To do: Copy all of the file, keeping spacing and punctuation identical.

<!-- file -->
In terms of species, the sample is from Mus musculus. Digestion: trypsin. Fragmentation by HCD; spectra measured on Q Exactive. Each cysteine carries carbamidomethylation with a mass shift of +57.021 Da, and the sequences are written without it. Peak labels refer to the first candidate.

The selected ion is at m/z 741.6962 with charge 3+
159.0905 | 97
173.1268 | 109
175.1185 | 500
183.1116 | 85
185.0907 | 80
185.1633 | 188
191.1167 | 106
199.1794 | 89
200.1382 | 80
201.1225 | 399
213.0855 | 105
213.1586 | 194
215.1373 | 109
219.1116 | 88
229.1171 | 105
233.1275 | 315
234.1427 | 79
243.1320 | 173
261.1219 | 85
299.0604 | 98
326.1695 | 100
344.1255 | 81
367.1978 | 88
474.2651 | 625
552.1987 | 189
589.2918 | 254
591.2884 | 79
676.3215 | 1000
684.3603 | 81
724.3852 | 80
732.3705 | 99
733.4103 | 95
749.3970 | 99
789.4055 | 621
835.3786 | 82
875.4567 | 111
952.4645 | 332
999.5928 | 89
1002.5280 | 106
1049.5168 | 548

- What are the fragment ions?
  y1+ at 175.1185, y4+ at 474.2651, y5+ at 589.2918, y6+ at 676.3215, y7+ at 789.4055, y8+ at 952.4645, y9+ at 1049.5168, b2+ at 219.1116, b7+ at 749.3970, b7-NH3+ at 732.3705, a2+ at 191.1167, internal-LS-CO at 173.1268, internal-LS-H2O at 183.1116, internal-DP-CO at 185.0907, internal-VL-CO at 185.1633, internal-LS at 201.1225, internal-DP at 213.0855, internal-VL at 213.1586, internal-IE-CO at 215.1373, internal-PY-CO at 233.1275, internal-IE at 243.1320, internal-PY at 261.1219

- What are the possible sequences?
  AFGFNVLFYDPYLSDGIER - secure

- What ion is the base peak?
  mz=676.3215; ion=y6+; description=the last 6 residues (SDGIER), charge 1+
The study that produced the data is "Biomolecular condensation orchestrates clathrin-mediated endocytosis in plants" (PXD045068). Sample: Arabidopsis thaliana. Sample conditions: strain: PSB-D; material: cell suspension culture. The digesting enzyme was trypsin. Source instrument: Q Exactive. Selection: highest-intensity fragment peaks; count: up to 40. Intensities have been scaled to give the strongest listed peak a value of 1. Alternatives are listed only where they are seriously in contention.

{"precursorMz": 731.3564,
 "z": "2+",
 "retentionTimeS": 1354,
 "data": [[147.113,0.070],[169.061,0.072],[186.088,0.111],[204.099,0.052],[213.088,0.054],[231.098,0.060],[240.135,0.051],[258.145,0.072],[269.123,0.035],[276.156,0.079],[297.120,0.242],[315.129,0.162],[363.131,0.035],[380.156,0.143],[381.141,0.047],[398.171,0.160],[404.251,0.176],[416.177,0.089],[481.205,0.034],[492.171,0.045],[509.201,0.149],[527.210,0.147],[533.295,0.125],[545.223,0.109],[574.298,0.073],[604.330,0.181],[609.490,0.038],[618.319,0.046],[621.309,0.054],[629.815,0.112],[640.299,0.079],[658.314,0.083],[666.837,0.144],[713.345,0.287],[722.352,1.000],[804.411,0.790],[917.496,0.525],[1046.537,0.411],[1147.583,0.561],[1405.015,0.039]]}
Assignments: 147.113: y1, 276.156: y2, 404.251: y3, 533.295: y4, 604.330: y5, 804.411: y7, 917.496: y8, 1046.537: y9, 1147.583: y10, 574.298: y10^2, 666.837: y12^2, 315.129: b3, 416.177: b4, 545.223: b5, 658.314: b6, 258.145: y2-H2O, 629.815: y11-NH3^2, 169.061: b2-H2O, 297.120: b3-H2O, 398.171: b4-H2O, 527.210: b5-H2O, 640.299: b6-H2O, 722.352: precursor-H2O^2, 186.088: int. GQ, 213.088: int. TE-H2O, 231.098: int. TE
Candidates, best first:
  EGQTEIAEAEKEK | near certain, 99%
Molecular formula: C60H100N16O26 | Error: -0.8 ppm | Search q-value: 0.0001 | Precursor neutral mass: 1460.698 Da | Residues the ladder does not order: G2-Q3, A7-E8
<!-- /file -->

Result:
In terms of species, the sample is from Mus musculus. Digestion: trypsin. Fragmentation by HCD; spectra measured on Q Exactive. Each cysteine carries carbamidomethylation with a mass shift of +57.021 Da, and the sequences are written without it. Peak labels refer to the first candidate.

The selected ion is at m/z 741.6962 with charge 3+
159.0905 | 97
173.1268 | 109
175.1185 | 500
183.1116 | 85
185.0907 | 80
185.1633 | 188
191.1167 | 106
199.1794 | 89
200.1382 | 80
201.1225 | 399
213.0855 | 105
213.1586 | 194
215.1373 | 109
219.1116 | 88
229.1171 | 105
233.1275 | 315
234.1427 | 79
243.1320 | 173
261.1219 | 85
299.0604 | 98
326.1695 | 100
344.1255 | 81
367.1978 | 88
474.2651 | 625
552.1987 | 189
589.2918 | 254
591.2884 | 79
676.3215 | 1000
684.3603 | 81
724.3852 | 80
732.3705 | 99
733.4103 | 95
749.3970 | 99
789.4055 | 621
835.3786 | 82
875.4567 | 111
952.4645 | 332
999.5928 | 89
1002.5280 | 106
1049.5168 | 548

- What are the fragment ions?
  y1+ at 175.1185, y4+ at 474.2651, y5+ at 589.2918, y6+ at 676.3215, y7+ at 789.4055, y8+ at 952.4645, y9+ at 1049.5168, b2+ at 219.1116, b7+ at 749.3970, b7-NH3+ at 732.3705, a2+ at 191.1167, internal-LS-CO at 173.1268, internal-LS-H2O at 183.1116, internal-DP-CO at 185.0907, internal-VL-CO at 185.1633, internal-LS at 201.1225, internal-DP at 213.0855, internal-VL at 213.1586, internal-IE-CO at 215.1373, internal-PY-CO at 233.1275, internal-IE at 243.1320, internal-PY at 261.1219

- What are the possible sequences?
  AFGFNVLFYDPYLSDGIER - secure

- What ion is the base peak?
  mz=676.3215; ion=y6+; description=the last 6 residues (SDGIER), charge 1+
The study that produced the data is "Biomolecular condensation orchestrates clathrin-mediated endocytosis in plants" (PXD045068). Sample: Arabidopsis thaliana. Sample conditions: strain: PSB-D; material: cell suspension culture. The digesting enzyme was trypsin. Source instrument: Q Exactive. Selection: highest-intensity fragment peaks; count: up to 40. Intensities have been scaled to give the strongest listed peak a value of 1. Alternatives are listed only where they are seriously in contention.

{"precursorMz": 731.3564,
 "z": "2+",
 "retentionTimeS": 1354,
 "data": [[147.113,0.070],[169.061,0.072],[186.088,0.111],[204.099,0.052],[213.088,0.054],[231.098,0.060],[240.135,0.051],[258.145,0.072],[269.123,0.035],[276.156,0.079],[297.120,0.242],[315.129,0.162],[363.131,0.035],[380.156,0.143],[381.141,0.047],[398.171,0.160],[404.251,0.176],[416.177,0.089],[481.205,0.034],[492.171,0.045],[509.201,0.149],[527.210,0.147],[533.295,0.125],[545.223,0.109],[574.298,0.073],[604.330,0.181],[609.490,0.038],[618.319,0.046],[621.309,0.054],[629.815,0.112],[640.299,0.079],[658.314,0.083],[666.837,0.144],[713.345,0.287],[722.352,1.000],[804.411,0.790],[917.496,0.525],[1046.537,0.411],[1147.583,0.561],[1405.015,0.039]]}
Assignments: 147.113: y1, 276.156: y2, 404.251: y3, 533.295: y4, 604.330: y5, 804.411: y7, 917.496: y8, 1046.537: y9, 1147.583: y10, 574.298: y10^2, 666.837: y12^2, 315.129: b3, 416.177: b4, 545.223: b5, 658.314: b6, 258.145: y2-H2O, 629.815: y11-NH3^2, 169.061: b2-H2O, 297.120: b3-H2O, 398.171: b4-H2O, 527.210: b5-H2O, 640.299: b6-H2O, 722.352: precursor-H2O^2, 186.088: int. GQ, 213.088: int. TE-H2O, 231.098: int. TE
Candidates, best first:
  EGQTEIAEAEKEK | near certain, 99%
Molecular formula: C60H100N16O26 | Error: -0.8 ppm | Search q-value: 0.0001 | Precursor neutral mass: 1460.698 Da | Residues the ladder does not order: G2-Q3, A7-E8